Friday, February 6, 2015

Teaching Your Child to be Teachable

I command you to read this entire chapter of Proverbs before you hear anything that I have to say.  It will remind us that our children do need to listen to us.  They do need to be teachable.  The Bible tells me so.

Hear, my children, the instruction of a father,
And give attention to know understanding;
For I give you good doctrine:
Do not forsake my law.
When I was my father’s son,
Tender and the only one in the sight of my mother,
He also taught me, and said to me:
“Let your heart retain my words;
Keep my commands, and live.
Get wisdom! Get understanding!
Do not forget, nor turn away from the words of my mouth.
Do not forsake her, and she will preserve you;
Love her, and she will keep you.
Wisdom is the principal thing;
Therefore get wisdom.
And in all your getting, get understanding.
Exalt her, and she will promote you;
She will bring you honor, when you embrace her.
She will place on your head an ornament of grace;
A crown of glory she will deliver to you.”
Hear, my son, and receive my sayings,
And the years of your life will be many.
I have taught you in the way of wisdom;
I have led you in right paths.
When you walk, your steps will not be hindered,
And when you run, you will not stumble.
Take firm hold of instruction, do not let go;
Keep her, for she is your life.
Do not enter the path of the wicked,
And do not walk in the way of evil.
Avoid it, do not travel on it;
Turn away from it and pass on.
For they do not sleep unless they have done evil;
And their sleep is taken away unless they make someone fall.
For they eat the bread of wickedness,
And drink the wine of violence.
But the path of the just is like the shining sun,[a]
That shines ever brighter unto the perfect day.
The way of the wicked is like darkness;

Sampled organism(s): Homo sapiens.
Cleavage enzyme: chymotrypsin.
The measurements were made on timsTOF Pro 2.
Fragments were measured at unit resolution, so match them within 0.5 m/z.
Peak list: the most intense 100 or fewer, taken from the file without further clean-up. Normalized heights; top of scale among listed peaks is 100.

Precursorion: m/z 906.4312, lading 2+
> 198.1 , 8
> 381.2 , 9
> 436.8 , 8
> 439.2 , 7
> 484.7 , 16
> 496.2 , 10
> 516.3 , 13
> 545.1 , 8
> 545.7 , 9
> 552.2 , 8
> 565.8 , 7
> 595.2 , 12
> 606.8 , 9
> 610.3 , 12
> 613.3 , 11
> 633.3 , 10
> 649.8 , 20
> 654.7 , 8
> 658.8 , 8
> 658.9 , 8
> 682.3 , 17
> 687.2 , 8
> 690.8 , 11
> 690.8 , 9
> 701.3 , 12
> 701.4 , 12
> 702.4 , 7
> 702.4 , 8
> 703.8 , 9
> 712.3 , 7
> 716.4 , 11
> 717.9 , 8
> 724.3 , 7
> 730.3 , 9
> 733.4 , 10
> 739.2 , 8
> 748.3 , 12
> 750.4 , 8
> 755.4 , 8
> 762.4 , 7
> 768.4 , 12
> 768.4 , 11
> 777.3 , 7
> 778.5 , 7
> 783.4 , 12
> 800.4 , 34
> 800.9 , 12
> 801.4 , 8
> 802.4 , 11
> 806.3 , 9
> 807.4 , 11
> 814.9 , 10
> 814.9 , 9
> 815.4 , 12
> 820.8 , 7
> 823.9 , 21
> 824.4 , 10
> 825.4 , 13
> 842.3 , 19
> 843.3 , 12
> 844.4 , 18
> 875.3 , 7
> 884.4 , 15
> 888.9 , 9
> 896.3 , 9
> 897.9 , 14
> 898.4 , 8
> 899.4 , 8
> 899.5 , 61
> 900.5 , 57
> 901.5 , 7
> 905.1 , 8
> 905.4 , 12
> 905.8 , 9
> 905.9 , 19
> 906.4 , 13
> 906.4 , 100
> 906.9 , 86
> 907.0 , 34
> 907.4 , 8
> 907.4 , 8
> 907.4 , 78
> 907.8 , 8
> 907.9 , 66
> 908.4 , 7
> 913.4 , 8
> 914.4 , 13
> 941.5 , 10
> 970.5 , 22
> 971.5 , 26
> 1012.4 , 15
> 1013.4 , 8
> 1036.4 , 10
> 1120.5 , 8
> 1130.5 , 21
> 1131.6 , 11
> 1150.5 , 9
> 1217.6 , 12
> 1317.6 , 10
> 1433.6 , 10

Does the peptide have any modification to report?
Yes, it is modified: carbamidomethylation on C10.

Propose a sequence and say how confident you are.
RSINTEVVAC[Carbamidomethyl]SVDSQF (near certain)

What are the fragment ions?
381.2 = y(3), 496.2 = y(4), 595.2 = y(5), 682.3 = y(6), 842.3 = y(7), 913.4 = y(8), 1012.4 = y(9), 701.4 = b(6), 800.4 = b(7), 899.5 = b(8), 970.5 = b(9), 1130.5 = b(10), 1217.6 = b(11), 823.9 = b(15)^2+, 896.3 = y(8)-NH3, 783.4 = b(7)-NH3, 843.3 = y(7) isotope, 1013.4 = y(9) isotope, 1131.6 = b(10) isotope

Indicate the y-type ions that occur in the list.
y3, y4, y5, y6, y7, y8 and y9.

They do not know what makes them stumble.
My son, give attention to my words;
Incline your ear to my sayings.
Do not let them depart from your eyes;
Keep them in the midst of your heart;
For they are life to those who find them,
And health to all their flesh.
Keep your heart with all diligence,
For out of it spring the issues of life.
Put away from you a deceitful mouth,
And put perverse lips far from you.
Let your eyes look straight ahead,
And your eyelids look right before you.
Ponder the path of your feet,
And let all your ways be established.
Do not turn to the right or the left;
Remove your foot from evil.

Your child is often learning something new and/or something they dislike.  Whether it’s a new or old school assignment, a new or old chore, a new or old character lesson.  Whatever it might be, you are trying to teach it and they are not getting it or they think they get it and would rather you stop telling them that they don’t have it. 

How do you teach a child to be teachable?  How do you prepare and soften a young heart to be open and humble enough to learn and be challenged and corrected so that his heart is a growing beautiful garden of LOVING TO LEARN and choosing to be a HUMBLE LEARNER.  How do you teach them to be open to learning and mastering something new?  What is the formula to keep the door of their hearts wide open to the challenges of being the HUMBLE LEARNER?  To being the one that that doesn’t get it yet but is willing to start with the baby steps.

It’s frustrating to be the kid that is constantly being trained in something new.  But it is an absolutly normal, necessary part of childhood.  I’ve been racking my brain for the perfect analogy and then I hit a wall…just kidding.  The analogy IS a wall.

When your child is learning a new thing it is always going to be like a wall for them to climb over.  Have you ever been on a mud run?  Or possibly stood on the sidelines and laughed and pointed at people in a mud run?  It seems the perfect analogy for what your child’s brain is going through when they are learning something new.  They’re running along enjoying the wide open space to “run with it” but then they hit a wall…